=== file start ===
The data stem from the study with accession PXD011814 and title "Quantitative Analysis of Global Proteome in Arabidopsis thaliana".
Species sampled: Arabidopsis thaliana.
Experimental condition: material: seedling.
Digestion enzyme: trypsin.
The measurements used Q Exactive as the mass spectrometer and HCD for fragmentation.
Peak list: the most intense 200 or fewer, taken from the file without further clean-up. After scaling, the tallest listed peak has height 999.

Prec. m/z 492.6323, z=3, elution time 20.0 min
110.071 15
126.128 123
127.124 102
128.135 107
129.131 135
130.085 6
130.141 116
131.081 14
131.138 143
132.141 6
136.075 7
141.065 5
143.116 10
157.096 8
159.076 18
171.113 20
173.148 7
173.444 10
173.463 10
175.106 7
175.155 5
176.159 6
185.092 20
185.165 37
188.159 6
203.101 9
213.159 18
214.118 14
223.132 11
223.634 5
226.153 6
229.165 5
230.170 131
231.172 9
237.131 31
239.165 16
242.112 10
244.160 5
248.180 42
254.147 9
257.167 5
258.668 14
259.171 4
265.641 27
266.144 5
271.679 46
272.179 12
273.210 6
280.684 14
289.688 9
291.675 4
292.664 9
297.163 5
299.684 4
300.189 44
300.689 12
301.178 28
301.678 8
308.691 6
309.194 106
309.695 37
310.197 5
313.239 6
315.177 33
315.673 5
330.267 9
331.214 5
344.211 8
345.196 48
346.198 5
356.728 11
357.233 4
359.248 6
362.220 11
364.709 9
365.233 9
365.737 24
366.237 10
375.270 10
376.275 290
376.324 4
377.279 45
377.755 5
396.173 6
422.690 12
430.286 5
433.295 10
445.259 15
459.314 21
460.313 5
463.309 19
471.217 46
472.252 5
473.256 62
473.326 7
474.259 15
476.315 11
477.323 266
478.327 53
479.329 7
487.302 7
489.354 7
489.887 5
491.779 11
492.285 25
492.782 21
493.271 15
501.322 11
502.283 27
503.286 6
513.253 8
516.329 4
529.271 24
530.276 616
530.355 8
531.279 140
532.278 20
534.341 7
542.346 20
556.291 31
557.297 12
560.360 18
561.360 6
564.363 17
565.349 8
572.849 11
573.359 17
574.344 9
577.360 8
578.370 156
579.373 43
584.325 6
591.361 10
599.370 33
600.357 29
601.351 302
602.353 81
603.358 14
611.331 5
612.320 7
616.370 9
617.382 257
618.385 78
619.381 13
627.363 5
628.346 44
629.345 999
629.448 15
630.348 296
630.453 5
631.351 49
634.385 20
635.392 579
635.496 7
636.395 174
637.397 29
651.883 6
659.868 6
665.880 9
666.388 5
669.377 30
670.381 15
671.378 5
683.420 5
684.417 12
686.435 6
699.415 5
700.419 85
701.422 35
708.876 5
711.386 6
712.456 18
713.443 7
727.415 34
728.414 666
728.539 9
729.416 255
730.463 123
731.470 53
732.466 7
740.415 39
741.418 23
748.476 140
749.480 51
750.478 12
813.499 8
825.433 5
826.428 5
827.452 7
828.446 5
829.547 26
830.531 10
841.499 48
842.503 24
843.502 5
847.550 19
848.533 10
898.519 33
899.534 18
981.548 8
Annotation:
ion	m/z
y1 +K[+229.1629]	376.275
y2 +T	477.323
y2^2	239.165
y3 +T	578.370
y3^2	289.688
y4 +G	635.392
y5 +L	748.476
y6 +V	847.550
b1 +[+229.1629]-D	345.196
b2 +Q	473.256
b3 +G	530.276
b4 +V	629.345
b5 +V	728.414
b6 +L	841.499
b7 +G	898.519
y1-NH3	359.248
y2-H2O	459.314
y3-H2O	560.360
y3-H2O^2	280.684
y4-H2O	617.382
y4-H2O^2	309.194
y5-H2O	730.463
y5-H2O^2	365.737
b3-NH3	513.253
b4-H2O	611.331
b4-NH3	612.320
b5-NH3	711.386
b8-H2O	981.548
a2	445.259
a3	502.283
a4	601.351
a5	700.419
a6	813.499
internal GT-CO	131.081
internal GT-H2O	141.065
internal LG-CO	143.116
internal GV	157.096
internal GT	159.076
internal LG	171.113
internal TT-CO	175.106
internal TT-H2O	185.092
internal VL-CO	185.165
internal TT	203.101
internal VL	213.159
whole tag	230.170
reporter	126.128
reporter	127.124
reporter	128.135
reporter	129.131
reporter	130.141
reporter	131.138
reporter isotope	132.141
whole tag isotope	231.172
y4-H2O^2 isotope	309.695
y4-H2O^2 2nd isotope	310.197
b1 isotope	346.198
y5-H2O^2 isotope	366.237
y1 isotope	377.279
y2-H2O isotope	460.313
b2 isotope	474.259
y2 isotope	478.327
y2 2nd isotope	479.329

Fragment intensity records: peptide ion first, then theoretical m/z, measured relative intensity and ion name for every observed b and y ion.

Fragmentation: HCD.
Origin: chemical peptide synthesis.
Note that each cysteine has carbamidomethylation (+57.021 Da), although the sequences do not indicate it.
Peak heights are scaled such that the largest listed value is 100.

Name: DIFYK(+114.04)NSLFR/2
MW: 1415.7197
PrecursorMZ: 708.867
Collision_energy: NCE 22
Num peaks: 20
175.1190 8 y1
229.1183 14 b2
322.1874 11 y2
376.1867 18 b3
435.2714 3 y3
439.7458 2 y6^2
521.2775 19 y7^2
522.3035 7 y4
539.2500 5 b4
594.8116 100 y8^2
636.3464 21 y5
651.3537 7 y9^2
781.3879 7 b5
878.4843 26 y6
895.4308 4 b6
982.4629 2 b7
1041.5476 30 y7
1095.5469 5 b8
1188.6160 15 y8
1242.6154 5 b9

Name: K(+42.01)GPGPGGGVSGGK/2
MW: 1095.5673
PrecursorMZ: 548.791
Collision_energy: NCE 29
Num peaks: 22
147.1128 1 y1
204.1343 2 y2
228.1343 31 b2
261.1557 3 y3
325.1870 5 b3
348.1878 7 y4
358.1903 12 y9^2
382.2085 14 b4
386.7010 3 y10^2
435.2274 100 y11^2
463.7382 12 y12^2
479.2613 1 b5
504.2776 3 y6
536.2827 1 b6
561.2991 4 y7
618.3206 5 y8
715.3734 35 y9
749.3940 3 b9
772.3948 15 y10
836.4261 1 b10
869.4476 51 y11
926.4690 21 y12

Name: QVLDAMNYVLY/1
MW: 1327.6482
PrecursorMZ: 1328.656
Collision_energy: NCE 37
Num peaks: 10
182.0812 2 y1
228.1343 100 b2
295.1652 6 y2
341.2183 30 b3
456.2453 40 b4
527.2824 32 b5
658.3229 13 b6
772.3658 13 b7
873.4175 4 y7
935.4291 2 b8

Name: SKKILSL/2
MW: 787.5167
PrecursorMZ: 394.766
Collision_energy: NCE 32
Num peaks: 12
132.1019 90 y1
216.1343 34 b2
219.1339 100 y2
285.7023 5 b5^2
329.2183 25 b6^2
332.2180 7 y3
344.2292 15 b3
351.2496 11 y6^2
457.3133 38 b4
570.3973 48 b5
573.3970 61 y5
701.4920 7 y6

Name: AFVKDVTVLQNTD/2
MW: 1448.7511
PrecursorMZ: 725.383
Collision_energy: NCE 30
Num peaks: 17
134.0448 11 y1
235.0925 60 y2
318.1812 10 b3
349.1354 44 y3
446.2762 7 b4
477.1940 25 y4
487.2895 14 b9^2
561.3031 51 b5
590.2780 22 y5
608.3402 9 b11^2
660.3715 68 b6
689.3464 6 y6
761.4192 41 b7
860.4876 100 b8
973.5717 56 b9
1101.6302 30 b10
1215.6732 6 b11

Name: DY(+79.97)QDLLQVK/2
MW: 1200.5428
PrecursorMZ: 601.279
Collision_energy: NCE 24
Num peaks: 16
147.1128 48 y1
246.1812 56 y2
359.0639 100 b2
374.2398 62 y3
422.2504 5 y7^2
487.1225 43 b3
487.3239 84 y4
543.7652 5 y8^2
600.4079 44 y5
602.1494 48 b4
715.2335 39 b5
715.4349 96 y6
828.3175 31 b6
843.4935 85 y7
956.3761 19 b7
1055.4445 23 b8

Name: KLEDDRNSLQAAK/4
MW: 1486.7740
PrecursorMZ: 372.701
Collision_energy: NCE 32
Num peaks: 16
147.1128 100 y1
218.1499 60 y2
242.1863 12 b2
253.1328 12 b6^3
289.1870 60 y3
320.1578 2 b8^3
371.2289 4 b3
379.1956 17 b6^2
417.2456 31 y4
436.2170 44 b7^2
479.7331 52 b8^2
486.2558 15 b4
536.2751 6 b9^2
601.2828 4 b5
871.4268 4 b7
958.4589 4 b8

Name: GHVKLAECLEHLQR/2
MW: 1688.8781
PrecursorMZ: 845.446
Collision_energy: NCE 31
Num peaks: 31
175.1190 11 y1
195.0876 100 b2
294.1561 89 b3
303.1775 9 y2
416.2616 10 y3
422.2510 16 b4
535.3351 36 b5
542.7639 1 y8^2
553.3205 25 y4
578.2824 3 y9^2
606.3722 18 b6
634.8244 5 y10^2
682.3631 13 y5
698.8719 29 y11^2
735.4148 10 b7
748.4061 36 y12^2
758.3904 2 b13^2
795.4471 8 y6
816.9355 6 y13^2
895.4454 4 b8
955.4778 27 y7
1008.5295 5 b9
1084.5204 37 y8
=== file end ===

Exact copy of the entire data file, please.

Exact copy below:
The data stem from the study with accession PXD011814 and title "Quantitative Analysis of Global Proteome in Arabidopsis thaliana".
Species sampled: Arabidopsis thaliana.
Experimental condition: material: seedling.
Digestion enzyme: trypsin.
The measurements used Q Exactive as the mass spectrometer and HCD for fragmentation.
Peak list: the most intense 200 or fewer, taken from the file without further clean-up. After scaling, the tallest listed peak has height 999.

Prec. m/z 492.6323, z=3, elution time 20.0 min
110.071 15
126.128 123
127.124 102
128.135 107
129.131 135
130.085 6
130.141 116
131.081 14
131.138 143
132.141 6
136.075 7
141.065 5
143.116 10
157.096 8
159.076 18
171.113 20
173.148 7
173.444 10
173.463 10
175.106 7
175.155 5
176.159 6
185.092 20
185.165 37
188.159 6
203.101 9
213.159 18
214.118 14
223.132 11
223.634 5
226.153 6
229.165 5
230.170 131
231.172 9
237.131 31
239.165 16
242.112 10
244.160 5
248.180 42
254.147 9
257.167 5
258.668 14
259.171 4
265.641 27
266.144 5
271.679 46
272.179 12
273.210 6
280.684 14
289.688 9
291.675 4
292.664 9
297.163 5
299.684 4
300.189 44
300.689 12
301.178 28
301.678 8
308.691 6
309.194 106
309.695 37
310.197 5
313.239 6
315.177 33
315.673 5
330.267 9
331.214 5
344.211 8
345.196 48
346.198 5
356.728 11
357.233 4
359.248 6
362.220 11
364.709 9
365.233 9
365.737 24
366.237 10
375.270 10
376.275 290
376.324 4
377.279 45
377.755 5
396.173 6
422.690 12
430.286 5
433.295 10
445.259 15
459.314 21
460.313 5
463.309 19
471.217 46
472.252 5
473.256 62
473.326 7
474.259 15
476.315 11
477.323 266
478.327 53
479.329 7
487.302 7
489.354 7
489.887 5
491.779 11
492.285 25
492.782 21
493.271 15
501.322 11
502.283 27
503.286 6
513.253 8
516.329 4
529.271 24
530.276 616
530.355 8
531.279 140
532.278 20
534.341 7
542.346 20
556.291 31
557.297 12
560.360 18
561.360 6
564.363 17
565.349 8
572.849 11
573.359 17
574.344 9
577.360 8
578.370 156
579.373 43
584.325 6
591.361 10
599.370 33
600.357 29
601.351 302
602.353 81
603.358 14
611.331 5
612.320 7
616.370 9
617.382 257
618.385 78
619.381 13
627.363 5
628.346 44
629.345 999
629.448 15
630.348 296
630.453 5
631.351 49
634.385 20
635.392 579
635.496 7
636.395 174
637.397 29
651.883 6
659.868 6
665.880 9
666.388 5
669.377 30
670.381 15
671.378 5
683.420 5
684.417 12
686.435 6
699.415 5
700.419 85
701.422 35
708.876 5
711.386 6
712.456 18
713.443 7
727.415 34
728.414 666
728.539 9
729.416 255
730.463 123
731.470 53
732.466 7
740.415 39
741.418 23
748.476 140
749.480 51
750.478 12
813.499 8
825.433 5
826.428 5
827.452 7
828.446 5
829.547 26
830.531 10
841.499 48
842.503 24
843.502 5
847.550 19
848.533 10
898.519 33
899.534 18
981.548 8
Annotation:
ion	m/z
y1 +K[+229.1629]	376.275
y2 +T	477.323
y2^2	239.165
y3 +T	578.370
y3^2	289.688
y4 +G	635.392
y5 +L	748.476
y6 +V	847.550
b1 +[+229.1629]-D	345.196
b2 +Q	473.256
b3 +G	530.276
b4 +V	629.345
b5 +V	728.414
b6 +L	841.499
b7 +G	898.519
y1-NH3	359.248
y2-H2O	459.314
y3-H2O	560.360
y3-H2O^2	280.684
y4-H2O	617.382
y4-H2O^2	309.194
y5-H2O	730.463
y5-H2O^2	365.737
b3-NH3	513.253
b4-H2O	611.331
b4-NH3	612.320
b5-NH3	711.386
b8-H2O	981.548
a2	445.259
a3	502.283
a4	601.351
a5	700.419
a6	813.499
internal GT-CO	131.081
internal GT-H2O	141.065
internal LG-CO	143.116
internal GV	157.096
internal GT	159.076
internal LG	171.113
internal TT-CO	175.106
internal TT-H2O	185.092
internal VL-CO	185.165
internal TT	203.101
internal VL	213.159
whole tag	230.170
reporter	126.128
reporter	127.124
reporter	128.135
reporter	129.131
reporter	130.141
reporter	131.138
reporter isotope	132.141
whole tag isotope	231.172
y4-H2O^2 isotope	309.695
y4-H2O^2 2nd isotope	310.197
b1 isotope	346.198
y5-H2O^2 isotope	366.237
y1 isotope	377.279
y2-H2O isotope	460.313
b2 isotope	474.259
y2 isotope	478.327
y2 2nd isotope	479.329

Fragment intensity records: peptide ion first, then theoretical m/z, measured relative intensity and ion name for every observed b and y ion.

Fragmentation: HCD.
Origin: chemical peptide synthesis.
Note that each cysteine has carbamidomethylation (+57.021 Da), although the sequences do not indicate it.
Peak heights are scaled such that the largest listed value is 100.

Name: DIFYK(+114.04)NSLFR/2
MW: 1415.7197
PrecursorMZ: 708.867
Collision_energy: NCE 22
Num peaks: 20
175.1190 8 y1
229.1183 14 b2
322.1874 11 y2
376.1867 18 b3
435.2714 3 y3
439.7458 2 y6^2
521.2775 19 y7^2
522.3035 7 y4
539.2500 5 b4
594.8116 100 y8^2
636.3464 21 y5
651.3537 7 y9^2
781.3879 7 b5
878.4843 26 y6
895.4308 4 b6
982.4629 2 b7
1041.5476 30 y7
1095.5469 5 b8
1188.6160 15 y8
1242.6154 5 b9

Name: K(+42.01)GPGPGGGVSGGK/2
MW: 1095.5673
PrecursorMZ: 548.791
Collision_energy: NCE 29
Num peaks: 22
147.1128 1 y1
204.1343 2 y2
228.1343 31 b2
261.1557 3 y3
325.1870 5 b3
348.1878 7 y4
358.1903 12 y9^2
382.2085 14 b4
386.7010 3 y10^2
435.2274 100 y11^2
463.7382 12 y12^2
479.2613 1 b5
504.2776 3 y6
536.2827 1 b6
561.2991 4 y7
618.3206 5 y8
715.3734 35 y9
749.3940 3 b9
772.3948 15 y10
836.4261 1 b10
869.4476 51 y11
926.4690 21 y12

Name: QVLDAMNYVLY/1
MW: 1327.6482
PrecursorMZ: 1328.656
Collision_energy: NCE 37
Num peaks: 10
182.0812 2 y1
228.1343 100 b2
295.1652 6 y2
341.2183 30 b3
456.2453 40 b4
527.2824 32 b5
658.3229 13 b6
772.3658 13 b7
873.4175 4 y7
935.4291 2 b8

Name: SKKILSL/2
MW: 787.5167
PrecursorMZ: 394.766
Collision_energy: NCE 32
Num peaks: 12
132.1019 90 y1
216.1343 34 b2
219.1339 100 y2
285.7023 5 b5^2
329.2183 25 b6^2
332.2180 7 y3
344.2292 15 b3
351.2496 11 y6^2
457.3133 38 b4
570.3973 48 b5
573.3970 61 y5
701.4920 7 y6

Name: AFVKDVTVLQNTD/2
MW: 1448.7511
PrecursorMZ: 725.383
Collision_energy: NCE 30
Num peaks: 17
134.0448 11 y1
235.0925 60 y2
318.1812 10 b3
349.1354 44 y3
446.2762 7 b4
477.1940 25 y4
487.2895 14 b9^2
561.3031 51 b5
590.2780 22 y5
608.3402 9 b11^2
660.3715 68 b6
689.3464 6 y6
761.4192 41 b7
860.4876 100 b8
973.5717 56 b9
1101.6302 30 b10
1215.6732 6 b11

Name: DY(+79.97)QDLLQVK/2
MW: 1200.5428
PrecursorMZ: 601.279
Collision_energy: NCE 24
Num peaks: 16
147.1128 48 y1
246.1812 56 y2
359.0639 100 b2
374.2398 62 y3
422.2504 5 y7^2
487.1225 43 b3
487.3239 84 y4
543.7652 5 y8^2
600.4079 44 y5
602.1494 48 b4
715.2335 39 b5
715.4349 96 y6
828.3175 31 b6
843.4935 85 y7
956.3761 19 b7
1055.4445 23 b8

Name: KLEDDRNSLQAAK/4
MW: 1486.7740
PrecursorMZ: 372.701
Collision_energy: NCE 32
Num peaks: 16
147.1128 100 y1
218.1499 60 y2
242.1863 12 b2
253.1328 12 b6^3
289.1870 60 y3
320.1578 2 b8^3
371.2289 4 b3
379.1956 17 b6^2
417.2456 31 y4
436.2170 44 b7^2
479.7331 52 b8^2
486.2558 15 b4
536.2751 6 b9^2
601.2828 4 b5
871.4268 4 b7
958.4589 4 b8

Name: GHVKLAECLEHLQR/2
MW: 1688.8781
PrecursorMZ: 845.446
Collision_energy: NCE 31
Num peaks: 31
175.1190 11 y1
195.0876 100 b2
294.1561 89 b3
303.1775 9 y2
416.2616 10 y3
422.2510 16 b4
535.3351 36 b5
542.7639 1 y8^2
553.3205 25 y4
578.2824 3 y9^2
606.3722 18 b6
634.8244 5 y10^2
682.3631 13 y5
698.8719 29 y11^2
735.4148 10 b7
748.4061 36 y12^2
758.3904 2 b13^2
795.4471 8 y6
816.9355 6 y13^2
895.4454 4 b8
955.4778 27 y7
1008.5295 5 b9
1084.5204 37 y8